The above dehydrated refried bean product typically has an improvement in rehydration ratio or yield compared to a conventional refried bean product due to the replacement of part of the oil with bean solids. Percent increase in yield may be in excess of 1%, 2%, 3%, 4%, 5%, 6% or more to achieve the standard refried bean viscosity. For example, a conventional dehydrated refried bean product typically has a rehydration ratio of approximately 2.97 to achieve this standard refried bean viscosity. One product of this invention has an approximate rehydration ratio of about 3.3 to achieve the same standard refried bean viscosity. The net effect is that with the product of the current invention, about 15% less dehydrated product can be packed in a bag for reconstitution with the same amount of water. This results in about an 11% improvement in rehydration ratio or reconstituted yield. Thus, a dehydrated refried bean product according to the present invention has a rehydration ratio in excess of 2.97, preferably in excess of 3.0, 3.1, 3.2, 3.25, 3.3, or more.
In order to illustrate the present invention, a non-limiting example of its practice is given.
This example illustrates performing the method of
This slurry is continuously circulated in line 22 through a Silverson 275LS shear pump mixer 24 with a general purpose disintegrating screen at a rate of approximately 50 pounds/minute in line 26. A partial stream (10 pounds/minute) of the sheared refried bean slurry is pumped by a Fristam centrifugal pump 28 in line 30 to a Niro Soavi homogenizer 32 with a single valve stage 34 at a 12,000 psi operating pressure. The remainder of the output from mixer 24 (about 40 pounds/minute) is recirculated in line 33 to tank 20. The homogenate from homogenizer 32 in emulsified form is discharged in line 36 as a stable dispersion and is directed to a refried bean pressure cooker.
Then, refried beans are made in a continuous process using this homogenized bean/emulsifier stable aqueous dispersion. In this process raw beans are washed and transferred to a vessel where they are soaked at 180° F. for 30 minutes. These soaked beans (1,800 pounds), salt (30 pounds), and the emulsion from line 36 (100 pounds) are pumped into a pressurized kettle. The beans are then cooked in the kettle at 255° F. for 30 minutes. Once the beans are cooked, they are removed from the cooker and extruded through a die plate with ⅜ inch openings onto a Proctor Dryer where they are dried to about 6.5% moisture content. The total oil content in the beans is about 1%.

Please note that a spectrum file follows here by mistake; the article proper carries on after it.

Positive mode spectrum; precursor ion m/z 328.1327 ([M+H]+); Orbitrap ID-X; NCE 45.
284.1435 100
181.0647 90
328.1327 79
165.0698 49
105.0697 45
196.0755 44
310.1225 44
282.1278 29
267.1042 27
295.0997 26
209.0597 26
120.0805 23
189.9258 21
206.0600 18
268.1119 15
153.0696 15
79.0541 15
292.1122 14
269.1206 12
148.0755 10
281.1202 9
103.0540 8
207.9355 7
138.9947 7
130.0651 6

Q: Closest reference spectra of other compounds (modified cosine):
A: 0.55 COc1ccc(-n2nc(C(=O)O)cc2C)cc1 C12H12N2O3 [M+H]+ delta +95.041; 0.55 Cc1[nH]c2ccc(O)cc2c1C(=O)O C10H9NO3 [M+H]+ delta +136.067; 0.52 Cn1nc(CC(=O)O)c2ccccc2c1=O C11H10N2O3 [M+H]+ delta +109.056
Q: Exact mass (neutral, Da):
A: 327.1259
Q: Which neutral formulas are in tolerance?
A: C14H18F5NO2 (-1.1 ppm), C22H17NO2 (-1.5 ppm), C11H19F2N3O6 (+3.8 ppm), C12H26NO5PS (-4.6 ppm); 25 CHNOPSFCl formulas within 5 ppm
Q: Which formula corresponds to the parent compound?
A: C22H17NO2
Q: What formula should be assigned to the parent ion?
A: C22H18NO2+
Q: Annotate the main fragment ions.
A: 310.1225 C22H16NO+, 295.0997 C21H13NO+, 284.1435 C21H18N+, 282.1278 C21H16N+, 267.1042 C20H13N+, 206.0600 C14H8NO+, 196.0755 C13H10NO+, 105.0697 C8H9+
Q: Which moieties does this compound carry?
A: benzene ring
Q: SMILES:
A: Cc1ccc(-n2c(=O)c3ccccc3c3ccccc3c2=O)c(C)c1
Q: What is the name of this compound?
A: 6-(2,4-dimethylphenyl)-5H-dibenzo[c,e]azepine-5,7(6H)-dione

|Cited Patent||Filing date||Publication date||Applicant||Title|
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|1||Jones, D. The Soybean Cookbook, Arco Publishing Co., Inc., New York, N.Y., p. 107.|
|2||Meilgaard et al., Sensory Evaluation Techniques, 3rd ed. CRC Press, Chapter 12, pp. 241-249 (1999).|
|3||Zelayeta, Elena 1962 Elena's Secrets of Mexican Cooking, Prentice-Hall, Inc, Englewood Cliffs, N. J, pp. 106, 107.|
|U.S. Classification||426/634, 426/518, 426/804, 426/640, 426/654, 426/602, 426/519|
|International Classification||A23L1/305, A23D7/005, A23L1/20|
|Cooperative Classification||A23P30/20, A23L11/05, Y10S426/804|
|European Classification||A23L1/00P12, A23L1/20D|
|Jul 26, 2007||AS||Assignment|
Owner name: BASIC AMERICAN, INC., CALIFORNIA
Free format text: ASSIGNMENT OF ASSIGNORS INTEREST;ASSIGNORS:JENSEN, PETER DENNIS;CAMIN, HENRY J.;GOVER, PAUL WILLIAM;AND OTHERS;SIGNING DATES FROM 20070703 TO 20070717;REEL/FRAME:019612/0496
|Jul 30, 2014||FPAY||Fee payment|
Year of fee payment: 4
|Jun 30, 2015||AS||Assignment|
Owner name: WELLS FARGO BANK, NATIONAL ASOCIATION, AS AGENT, C
Free format text: SECURITY INTEREST;ASSIGNOR:BASIC AMERICAN, INC.;REEL/FRAME:035958/0630
Effective date: 20150629